Ever wondered how you learn at university and what an undergraduate degree does to your employment choices? Why don’t you ask a person who’s recently completed theirs? Today, that’s exactly what we’re going to discuss.
The name is AngelWings (not my real name) and I’ve completed my undergraduate degree, specifically a Bachelor of Science at Monash University (a 3-year degree). Within that, I completed an extended major in genetics.
For me, university felt more like a different mode of learning that was more self-reliant and free-flowing compared to high school.
As a genetics student, I was taught about various branches of cell and molecular biology – the stuff you can’t see with your naked eye. I also dealt with many types of model organisms in experiments and began to comprehend different areas of genetics, as well as how it’s applied in the field.
More specifically, I did both theory in lectures and practical work in laboratories. I even got to look like a mad scientist with proper safety guidelines! Experiences will differ for everyone, but this is what the average (experimental) science student will get.
Labs will differ across sciences too. Maths doesn’t have labs at all; they don’t really need them. Meanwhile, chemistry students rely more heavily on experimental work to comprehend concepts that are harder to teach in your average lecture.
Other things we had were tutorial classes allocated to teach skills, complete worksheets, and use computer programs. Assessment included anything from scientific reports to electronic quizzes, research essays to exams.
An average day varied. Breaks depended on how you structured your timetable. Laboratory sessions were often 3 – 4 hours long and incorporated experiments and/or theory. I usually was at university some time every weekday within the hours of 9am – 5pm. On a good day, I may have only attended a laboratory session, or a lecture or two. Other days, I would be there from 9am – 6pm with several lectures, a tutorial and a lab.
Most of my study methods were established in high school and, likewise, it differs for the individual. I preferred to be more liberal in when I studied, often just slotting study time in whenever I was free. In terms of how I studied, I would change my method several times a semester. It ranged from taking notes to using online resources, multitasking to disciplined hour-long study periods.
At some universities, you are expected to seek these out yourself if you are doing a general degree. While there are internal programs that will dedicate themselves to this, you need to find out about them. The onus is on you to participate in work experience and, for most students, this will be in the form of a part time job, volunteering, placements and internships. It is not mandatory to do so, but work experience looks much better than a plain degree!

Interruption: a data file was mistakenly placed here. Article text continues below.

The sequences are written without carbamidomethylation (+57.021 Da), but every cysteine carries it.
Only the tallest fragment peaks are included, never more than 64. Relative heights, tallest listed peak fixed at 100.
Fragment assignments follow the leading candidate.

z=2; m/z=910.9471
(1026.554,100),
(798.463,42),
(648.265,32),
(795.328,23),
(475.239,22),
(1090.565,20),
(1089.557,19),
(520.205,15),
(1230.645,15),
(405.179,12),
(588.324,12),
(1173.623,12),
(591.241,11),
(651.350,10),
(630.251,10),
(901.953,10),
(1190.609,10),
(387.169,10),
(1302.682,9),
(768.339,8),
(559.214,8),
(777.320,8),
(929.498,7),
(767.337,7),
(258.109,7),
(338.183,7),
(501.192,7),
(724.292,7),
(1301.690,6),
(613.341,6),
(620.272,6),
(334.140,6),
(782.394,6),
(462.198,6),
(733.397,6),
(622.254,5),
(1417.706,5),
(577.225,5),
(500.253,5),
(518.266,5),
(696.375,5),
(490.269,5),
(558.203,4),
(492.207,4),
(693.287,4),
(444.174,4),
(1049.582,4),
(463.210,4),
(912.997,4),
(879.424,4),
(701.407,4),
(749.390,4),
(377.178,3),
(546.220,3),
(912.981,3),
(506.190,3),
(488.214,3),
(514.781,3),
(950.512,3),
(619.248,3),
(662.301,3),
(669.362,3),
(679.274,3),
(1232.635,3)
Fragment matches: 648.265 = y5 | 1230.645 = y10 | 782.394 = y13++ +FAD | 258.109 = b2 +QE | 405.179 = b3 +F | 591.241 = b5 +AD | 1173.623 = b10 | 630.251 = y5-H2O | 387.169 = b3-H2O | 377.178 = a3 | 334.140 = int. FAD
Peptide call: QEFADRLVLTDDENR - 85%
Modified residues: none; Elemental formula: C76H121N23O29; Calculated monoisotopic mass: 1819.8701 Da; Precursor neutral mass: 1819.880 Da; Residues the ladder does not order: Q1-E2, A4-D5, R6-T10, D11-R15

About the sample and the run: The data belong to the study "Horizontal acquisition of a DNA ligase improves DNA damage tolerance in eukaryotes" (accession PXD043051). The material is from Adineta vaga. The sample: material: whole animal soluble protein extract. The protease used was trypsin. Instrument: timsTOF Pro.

A general degree means that you learn general skills, which are much more applicable across the board. You also don’t limit yourself to certain career pathways. Do a medicine degree? Become a doctor or stick to the health field. Do a science degree? Sure, you’re not qualified to give professional advice like a doctor, but you could work in almost any industry you can think of. Employers like employees who are analytical, diligent and practical workers. If you don’t like limitations or you still have no idea what you want to do for a career, a broad degree will help.
After a long hard look at my skill set and interests, I chose genetics at the end of my first year of university. I kind of lucked out that genetics seemed to fit my personality. I also had positive experiences with genetics back in high school.
The main differences come under three main branches:
University sees you as an adult. Responsibility accumulates from multiple sources (family/friends, adult life, work) – it’s up to you to account for it. Balance is harder to achieve, but possible if you know how to play your cards right.
While it’s a broad degree, you must know yourself and what your interests are. Going in without a plan isn’t going to get you very far. While opportunities are great, you must also ensure you take them. Also, get involved while you can. Things won’t last forever and it’ll help you make lifelong friends.
If you’re stuck choosing between universities, it’s best to choose by what you believe is best. This could be for the end goal (your desired career), convenience or general atmosphere of the place. Whatever your choice, make sure that you put your priorities higher than whether someone wants you to go to a certain place. Passion should always override sheer force.
When you’re stuck between interests and talent, pick interest. If you like what you do, you’ll see everything much more positively! Positivity leads you one step closer to a happier you. What’s not to like?
Lastly, enjoy it! It’s often the last stop until the workforce for many students, so you may as well go in with a little optimism. This’ll help to make you remember your studying days with fondness rather than animosity.